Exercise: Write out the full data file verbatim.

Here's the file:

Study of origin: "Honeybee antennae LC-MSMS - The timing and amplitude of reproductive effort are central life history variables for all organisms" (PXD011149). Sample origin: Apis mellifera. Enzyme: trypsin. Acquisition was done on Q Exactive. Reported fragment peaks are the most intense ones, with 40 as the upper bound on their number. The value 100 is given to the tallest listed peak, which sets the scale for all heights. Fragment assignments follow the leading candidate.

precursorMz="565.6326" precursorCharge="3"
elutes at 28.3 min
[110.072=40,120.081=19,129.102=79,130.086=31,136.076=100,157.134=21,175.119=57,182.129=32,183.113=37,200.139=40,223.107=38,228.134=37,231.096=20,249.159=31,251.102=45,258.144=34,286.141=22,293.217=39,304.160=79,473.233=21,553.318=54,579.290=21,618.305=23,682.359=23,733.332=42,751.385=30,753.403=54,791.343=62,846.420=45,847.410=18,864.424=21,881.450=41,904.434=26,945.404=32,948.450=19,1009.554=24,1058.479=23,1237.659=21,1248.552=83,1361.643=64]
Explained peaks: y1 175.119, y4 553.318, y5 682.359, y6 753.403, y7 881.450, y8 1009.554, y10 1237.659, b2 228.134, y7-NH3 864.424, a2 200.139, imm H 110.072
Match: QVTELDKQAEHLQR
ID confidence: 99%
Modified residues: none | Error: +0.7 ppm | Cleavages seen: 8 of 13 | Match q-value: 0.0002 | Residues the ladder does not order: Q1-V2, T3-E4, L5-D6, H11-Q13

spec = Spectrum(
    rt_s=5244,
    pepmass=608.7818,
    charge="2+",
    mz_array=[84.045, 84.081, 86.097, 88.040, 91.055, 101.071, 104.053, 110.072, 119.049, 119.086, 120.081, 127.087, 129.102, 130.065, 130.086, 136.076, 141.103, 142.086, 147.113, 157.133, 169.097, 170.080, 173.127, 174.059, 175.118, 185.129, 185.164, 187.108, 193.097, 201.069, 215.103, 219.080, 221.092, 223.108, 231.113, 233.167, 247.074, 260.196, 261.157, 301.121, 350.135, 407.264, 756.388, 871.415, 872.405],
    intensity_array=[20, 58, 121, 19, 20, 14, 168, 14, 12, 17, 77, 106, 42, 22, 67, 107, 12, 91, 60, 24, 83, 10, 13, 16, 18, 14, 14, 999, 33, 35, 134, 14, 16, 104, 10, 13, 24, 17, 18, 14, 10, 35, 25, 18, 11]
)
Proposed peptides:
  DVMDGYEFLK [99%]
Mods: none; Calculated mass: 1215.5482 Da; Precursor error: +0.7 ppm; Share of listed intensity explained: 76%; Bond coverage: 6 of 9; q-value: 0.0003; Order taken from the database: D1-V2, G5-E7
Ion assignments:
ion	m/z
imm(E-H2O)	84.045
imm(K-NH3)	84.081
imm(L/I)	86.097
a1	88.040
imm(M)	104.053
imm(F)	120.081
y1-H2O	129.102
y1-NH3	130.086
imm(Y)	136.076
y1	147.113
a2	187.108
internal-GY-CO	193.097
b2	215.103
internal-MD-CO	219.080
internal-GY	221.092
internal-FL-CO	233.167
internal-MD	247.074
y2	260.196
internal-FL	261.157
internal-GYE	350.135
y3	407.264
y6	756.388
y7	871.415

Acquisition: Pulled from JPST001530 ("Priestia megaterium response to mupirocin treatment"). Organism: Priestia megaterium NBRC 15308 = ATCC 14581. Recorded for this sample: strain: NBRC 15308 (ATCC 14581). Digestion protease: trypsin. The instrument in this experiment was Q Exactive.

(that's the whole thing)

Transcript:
Study of origin: "Honeybee antennae LC-MSMS - The timing and amplitude of reproductive effort are central life history variables for all organisms" (PXD011149). Sample origin: Apis mellifera. Enzyme: trypsin. Acquisition was done on Q Exactive. Reported fragment peaks are the most intense ones, with 40 as the upper bound on their number. The value 100 is given to the tallest listed peak, which sets the scale for all heights. Fragment assignments follow the leading candidate.

precursorMz="565.6326" precursorCharge="3"
elutes at 28.3 min
[110.072=40,120.081=19,129.102=79,130.086=31,136.076=100,157.134=21,175.119=57,182.129=32,183.113=37,200.139=40,223.107=38,228.134=37,231.096=20,249.159=31,251.102=45,258.144=34,286.141=22,293.217=39,304.160=79,473.233=21,553.318=54,579.290=21,618.305=23,682.359=23,733.332=42,751.385=30,753.403=54,791.343=62,846.420=45,847.410=18,864.424=21,881.450=41,904.434=26,945.404=32,948.450=19,1009.554=24,1058.479=23,1237.659=21,1248.552=83,1361.643=64]
Explained peaks: y1 175.119, y4 553.318, y5 682.359, y6 753.403, y7 881.450, y8 1009.554, y10 1237.659, b2 228.134, y7-NH3 864.424, a2 200.139, imm H 110.072
Match: QVTELDKQAEHLQR
ID confidence: 99%
Modified residues: none | Error: +0.7 ppm | Cleavages seen: 8 of 13 | Match q-value: 0.0002 | Residues the ladder does not order: Q1-V2, T3-E4, L5-D6, H11-Q13

spec = Spectrum(
    rt_s=5244,
    pepmass=608.7818,
    charge="2+",
    mz_array=[84.045, 84.081, 86.097, 88.040, 91.055, 101.071, 104.053, 110.072, 119.049, 119.086, 120.081, 127.087, 129.102, 130.065, 130.086, 136.076, 141.103, 142.086, 147.113, 157.133, 169.097, 170.080, 173.127, 174.059, 175.118, 185.129, 185.164, 187.108, 193.097, 201.069, 215.103, 219.080, 221.092, 223.108, 231.113, 233.167, 247.074, 260.196, 261.157, 301.121, 350.135, 407.264, 756.388, 871.415, 872.405],
    intensity_array=[20, 58, 121, 19, 20, 14, 168, 14, 12, 17, 77, 106, 42, 22, 67, 107, 12, 91, 60, 24, 83, 10, 13, 16, 18, 14, 14, 999, 33, 35, 134, 14, 16, 104, 10, 13, 24, 17, 18, 14, 10, 35, 25, 18, 11]
)
Proposed peptides:
  DVMDGYEFLK [99%]
Mods: none; Calculated mass: 1215.5482 Da; Precursor error: +0.7 ppm; Share of listed intensity explained: 76%; Bond coverage: 6 of 9; q-value: 0.0003; Order taken from the database: D1-V2, G5-E7
Ion assignments:
ion	m/z
imm(E-H2O)	84.045
imm(K-NH3)	84.081
imm(L/I)	86.097
a1	88.040
imm(M)	104.053
imm(F)	120.081
y1-H2O	129.102
y1-NH3	130.086
imm(Y)	136.076
y1	147.113
a2	187.108
internal-GY-CO	193.097
b2	215.103
internal-MD-CO	219.080
internal-GY	221.092
internal-FL-CO	233.167
internal-MD	247.074
y2	260.196
internal-FL	261.157
internal-GYE	350.135
y3	407.264
y6	756.388
y7	871.415

Acquisition: Pulled from JPST001530 ("Priestia megaterium response to mupirocin treatment"). Organism: Priestia megaterium NBRC 15308 = ATCC 14581. Recorded for this sample: strain: NBRC 15308 (ATCC 14581). Digestion protease: trypsin. The instrument in this experiment was Q Exactive.